Bolstering in Child Sex Abuse Cases in SC
For many people, one of the most horrible crimes they can think of is when someone hurts a child.
But, it is also one of the most horrible accusations for an innocent person – a child abuse accusation, even when the person is acquitted, follows them for the rest of their lives and is difficult to shake. In many cases, there is a dual tragedy when a child is abused, and, because of the many very real phenomena that result in false allegations including identification of the wrong person or multiple suggestive interviews of the child, an innocent person is convicted.
For some prosecutors, investigators, victim’s advocates, and therapists, prosecuting and preventing child abuse has become their life’s mission – I’m not knocking that, and I’m glad that there are many people who are fighting to protect the most vulnerable among us.
But, are prosecutors, child advocates, and other “true believers” getting convictions fairly? Are they following SC Supreme Court guidance on how to try these cases? Or, are they fighting to get convictions any way they can, because, in a child sexual abuse case, it is better to convict ten innocent persons than let one guilty defendant walk free?
What is Bolstering?
One method that prosecutors have used for some time is to “bolster” a child witness’ credibility – in any way possible and as often as possible.
It’s when another witness, or even the prosecutor themselves, makes statements to the jury that indicate they believe the child witness, that the child is telling the truth, or that they have “vetted” the allegations prior to trial – implying that the jury’s decision as to the child’s truthfulness has already been made for the jury…
There are a number of cases that have addressed impermissible bolstering in child sex abuse trials, including:
- State v. McKerley, 397 S.C. 461, 466-67, 725 S.E.2d 139, 142-43 (Ct. App. 2012);
- State v. Jennings, 394 S.C. 473, 716 S.E.2d 91 (S.C., 2011);
- Smith v. State, 689 S.E.2d 629, 386 S.C. 562 (S.C., 2010);
- State v. Kromah, 401 S.C. 340, 360, 737 S.E.2d 490, 500 (S.C., 2013); and
- Briggs v. State, 421 S.C. 316, 806 S.E.2d 713 (S.C., 2017).
For the most part, these cases address the use of “forensic interviewers” during trial to bolster a child’s testimony – the appellate courts have found that forensic interviewer testimony serves no purpose other than to bolster a child witness’ credibility – therefore, they should not be qualified as experts and their testimony must be limited to their own personal observations and to lay a foundation for admissibility of the videotaped interview of a child.
Expert testimony (in the context of forensic interviews) that implies a child witness is truthful, that the allegation or disclosure was “credible,” that a “team of experts” determined the disclosure was credible, or any testimony that serves no purpose other than to imply to the jury that the prosecutor or expert believes the child’s allegations, is not admissible.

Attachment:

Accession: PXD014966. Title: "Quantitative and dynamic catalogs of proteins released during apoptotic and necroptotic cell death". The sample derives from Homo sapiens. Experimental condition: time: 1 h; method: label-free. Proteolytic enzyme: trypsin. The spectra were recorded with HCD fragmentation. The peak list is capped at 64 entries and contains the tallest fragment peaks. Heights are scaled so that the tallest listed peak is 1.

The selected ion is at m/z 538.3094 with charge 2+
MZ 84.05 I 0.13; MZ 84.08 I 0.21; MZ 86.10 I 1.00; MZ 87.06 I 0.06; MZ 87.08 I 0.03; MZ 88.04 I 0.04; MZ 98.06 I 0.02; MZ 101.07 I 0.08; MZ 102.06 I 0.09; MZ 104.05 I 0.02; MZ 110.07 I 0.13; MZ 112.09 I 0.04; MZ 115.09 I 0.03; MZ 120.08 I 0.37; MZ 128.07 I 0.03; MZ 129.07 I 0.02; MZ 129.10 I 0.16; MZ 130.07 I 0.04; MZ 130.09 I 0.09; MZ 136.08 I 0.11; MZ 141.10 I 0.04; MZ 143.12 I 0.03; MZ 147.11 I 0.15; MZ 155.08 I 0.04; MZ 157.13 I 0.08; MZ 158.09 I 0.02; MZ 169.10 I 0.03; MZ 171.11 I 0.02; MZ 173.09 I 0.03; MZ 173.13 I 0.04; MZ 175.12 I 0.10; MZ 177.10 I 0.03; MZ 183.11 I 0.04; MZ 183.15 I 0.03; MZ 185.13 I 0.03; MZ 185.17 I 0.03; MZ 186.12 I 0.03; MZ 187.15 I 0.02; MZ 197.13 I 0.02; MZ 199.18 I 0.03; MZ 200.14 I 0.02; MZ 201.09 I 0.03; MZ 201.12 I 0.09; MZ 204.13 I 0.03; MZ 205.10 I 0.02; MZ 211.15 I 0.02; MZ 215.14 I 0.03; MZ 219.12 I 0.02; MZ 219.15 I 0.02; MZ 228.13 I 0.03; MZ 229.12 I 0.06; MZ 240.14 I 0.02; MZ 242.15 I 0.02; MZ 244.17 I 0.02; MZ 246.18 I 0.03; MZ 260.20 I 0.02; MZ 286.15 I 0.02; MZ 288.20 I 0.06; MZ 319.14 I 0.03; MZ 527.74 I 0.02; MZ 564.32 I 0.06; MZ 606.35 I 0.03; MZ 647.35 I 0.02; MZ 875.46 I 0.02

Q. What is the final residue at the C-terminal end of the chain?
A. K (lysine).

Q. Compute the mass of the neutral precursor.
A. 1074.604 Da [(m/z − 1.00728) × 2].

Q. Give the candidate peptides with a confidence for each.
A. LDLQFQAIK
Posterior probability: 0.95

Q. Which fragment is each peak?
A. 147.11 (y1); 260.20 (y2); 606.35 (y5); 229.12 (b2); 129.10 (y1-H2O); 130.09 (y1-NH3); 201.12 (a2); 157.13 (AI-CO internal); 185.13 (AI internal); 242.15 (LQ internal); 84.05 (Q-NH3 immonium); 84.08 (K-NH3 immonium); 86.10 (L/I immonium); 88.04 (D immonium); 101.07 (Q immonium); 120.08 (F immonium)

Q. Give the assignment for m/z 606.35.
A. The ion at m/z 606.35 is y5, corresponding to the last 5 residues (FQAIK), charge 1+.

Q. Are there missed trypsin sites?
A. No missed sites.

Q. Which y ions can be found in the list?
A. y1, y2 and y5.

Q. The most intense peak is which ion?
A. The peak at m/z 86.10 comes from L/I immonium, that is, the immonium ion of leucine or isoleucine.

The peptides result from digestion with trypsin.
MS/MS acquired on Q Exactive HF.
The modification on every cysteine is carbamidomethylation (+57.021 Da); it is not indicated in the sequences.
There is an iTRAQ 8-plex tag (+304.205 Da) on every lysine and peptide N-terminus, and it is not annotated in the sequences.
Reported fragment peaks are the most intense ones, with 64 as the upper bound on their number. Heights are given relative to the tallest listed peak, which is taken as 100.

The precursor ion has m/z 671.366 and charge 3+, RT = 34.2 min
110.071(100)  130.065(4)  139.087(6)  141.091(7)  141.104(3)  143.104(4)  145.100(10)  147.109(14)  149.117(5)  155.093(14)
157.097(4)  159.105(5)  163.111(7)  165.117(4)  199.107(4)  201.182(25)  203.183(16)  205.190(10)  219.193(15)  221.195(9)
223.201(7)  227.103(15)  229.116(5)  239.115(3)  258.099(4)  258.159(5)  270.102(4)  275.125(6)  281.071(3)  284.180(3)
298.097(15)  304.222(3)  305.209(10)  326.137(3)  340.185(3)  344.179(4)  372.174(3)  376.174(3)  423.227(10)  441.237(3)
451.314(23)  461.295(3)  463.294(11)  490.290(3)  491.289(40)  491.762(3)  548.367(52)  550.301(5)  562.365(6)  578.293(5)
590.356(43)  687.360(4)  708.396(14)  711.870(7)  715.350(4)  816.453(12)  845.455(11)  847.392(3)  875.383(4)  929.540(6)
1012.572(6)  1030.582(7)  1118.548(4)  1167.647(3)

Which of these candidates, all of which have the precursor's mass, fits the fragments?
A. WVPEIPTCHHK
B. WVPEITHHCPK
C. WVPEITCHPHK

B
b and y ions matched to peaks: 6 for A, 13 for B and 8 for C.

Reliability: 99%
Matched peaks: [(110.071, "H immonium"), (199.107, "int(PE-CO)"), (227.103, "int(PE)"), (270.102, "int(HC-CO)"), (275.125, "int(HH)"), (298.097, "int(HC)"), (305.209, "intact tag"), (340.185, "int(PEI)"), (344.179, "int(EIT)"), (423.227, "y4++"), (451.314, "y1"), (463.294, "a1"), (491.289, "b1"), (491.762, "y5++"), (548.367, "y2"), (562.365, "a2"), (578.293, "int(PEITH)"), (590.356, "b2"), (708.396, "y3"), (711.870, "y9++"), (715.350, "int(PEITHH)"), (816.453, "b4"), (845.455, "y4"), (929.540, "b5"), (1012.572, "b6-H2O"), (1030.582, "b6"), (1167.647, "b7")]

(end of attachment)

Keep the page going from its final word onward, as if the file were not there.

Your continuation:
Problem solved, right? No forensic interviewer “expert testimony,” no more bolstering of the child…
Child Abuse Dynamics and Delayed Disclosure
The courts have also said that is okay to qualify an expert in the field of “child abuse dynamics,” and other variations – an expert can testify as to why children would delay disclosure, recant allegations, or explain other common behaviors among abused children that jurors may not intuitively understand.
So, what are prosecutors doing now?
They are calling experts in “child abuse dynamics” or “fields of study” other than forensic interviewing and questioning those experts about the forensic interview – including how they make a determination that sexual abuse occurred, why they believe the disclosure was credible, and how a team of experts determined that sexual abuse occurred long before the case came to trial.
All the same testimony that is inadmissible when a forensic interviewer is on the stand, but that’s okay because it’s not a forensic interviewer…
Does it Matter?
Everyone wants to put child sex abusers behind bars, right?
SC’s prosecutors will continue to bolster child witnesses, qualify expert witnesses for improper purposes, and look for every loophole that they can find to get a conviction, so long as the SC Supreme Court continues to look the other way and allows it to happen.
Prosecutors do not need to cheat to get convictions.
If they do, there is doubt as to the defendant’s guilt, and our system is designed to set those people free whether prosecutors like it or not. When one side can cheat and obtain convictions on an improper basis, the system has failed – guilty people will go to prison, but innocent people will also go to prison.
What would happen if the defense called witnesses in a child sex abuse case whose only purpose was to tell the jury that the child is a liar? No judge in the state would allow it, because it’s improper, it is not a fair tactic, and it takes away from the jurors their most important decision – is the child telling the truth?
The SC Supreme Court needs to step in, stop looking the other way, call bolstering when they see it and reverse convictions because there is no other deterrence for prosecutors – unlike defense lawyers, they will not face professional discipline, they will not go to jail, and they cannot be sued.
Criminal Defense and Sex Crimes Defense Lawyer in Charleston, SC
Grant B. Smaldone is a criminal defense trial lawyer in Charleston, SC. If you are facing sex crime charges, you are going to be facing tough and sometimes fanatical true believers in the solicitor’s office, and you need an experienced advocate on your side.
Call now at (843) 808-2100 or send us a message through our website to set up a free, confidential consultation about your charges.